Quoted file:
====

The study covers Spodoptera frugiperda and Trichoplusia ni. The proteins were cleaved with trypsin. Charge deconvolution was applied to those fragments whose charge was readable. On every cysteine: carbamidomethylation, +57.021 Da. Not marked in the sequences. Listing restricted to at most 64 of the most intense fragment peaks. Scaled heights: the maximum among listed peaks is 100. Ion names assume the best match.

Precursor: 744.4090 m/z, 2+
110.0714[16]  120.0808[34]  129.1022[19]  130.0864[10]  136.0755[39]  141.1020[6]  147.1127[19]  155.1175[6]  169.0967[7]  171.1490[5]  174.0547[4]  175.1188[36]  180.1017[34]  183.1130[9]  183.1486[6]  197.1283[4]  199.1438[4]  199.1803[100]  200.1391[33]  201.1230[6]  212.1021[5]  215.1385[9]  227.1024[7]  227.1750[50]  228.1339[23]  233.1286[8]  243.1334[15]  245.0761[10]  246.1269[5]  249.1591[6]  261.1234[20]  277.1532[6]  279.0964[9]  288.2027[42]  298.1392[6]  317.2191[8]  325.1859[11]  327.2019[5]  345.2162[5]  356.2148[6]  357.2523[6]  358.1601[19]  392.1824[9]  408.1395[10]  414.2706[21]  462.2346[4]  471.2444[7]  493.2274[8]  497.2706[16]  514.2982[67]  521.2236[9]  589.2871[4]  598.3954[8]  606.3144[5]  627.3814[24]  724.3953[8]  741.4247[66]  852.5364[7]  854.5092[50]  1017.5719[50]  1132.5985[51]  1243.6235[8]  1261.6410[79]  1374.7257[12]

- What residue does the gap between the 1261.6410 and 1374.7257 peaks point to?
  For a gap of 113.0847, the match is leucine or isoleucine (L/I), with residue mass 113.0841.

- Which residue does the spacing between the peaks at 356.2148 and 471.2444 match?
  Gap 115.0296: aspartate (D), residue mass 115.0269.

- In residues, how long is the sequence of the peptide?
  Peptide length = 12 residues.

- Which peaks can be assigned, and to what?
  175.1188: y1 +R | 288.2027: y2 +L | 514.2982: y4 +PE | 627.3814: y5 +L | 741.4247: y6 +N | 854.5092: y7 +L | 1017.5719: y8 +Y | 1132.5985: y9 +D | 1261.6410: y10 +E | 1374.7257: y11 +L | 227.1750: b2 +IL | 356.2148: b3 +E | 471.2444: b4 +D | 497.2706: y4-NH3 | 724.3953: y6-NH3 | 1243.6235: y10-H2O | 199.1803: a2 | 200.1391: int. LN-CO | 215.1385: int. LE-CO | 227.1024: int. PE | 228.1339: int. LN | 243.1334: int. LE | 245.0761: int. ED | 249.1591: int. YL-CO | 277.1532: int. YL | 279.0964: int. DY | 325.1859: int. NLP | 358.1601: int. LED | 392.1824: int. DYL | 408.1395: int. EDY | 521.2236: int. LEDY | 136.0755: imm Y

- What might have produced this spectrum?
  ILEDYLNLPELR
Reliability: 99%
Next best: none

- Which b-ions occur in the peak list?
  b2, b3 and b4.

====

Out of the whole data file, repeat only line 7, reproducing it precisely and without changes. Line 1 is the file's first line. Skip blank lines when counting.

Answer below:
  Gap 115.0296: aspartate (D), residue mass 115.0269.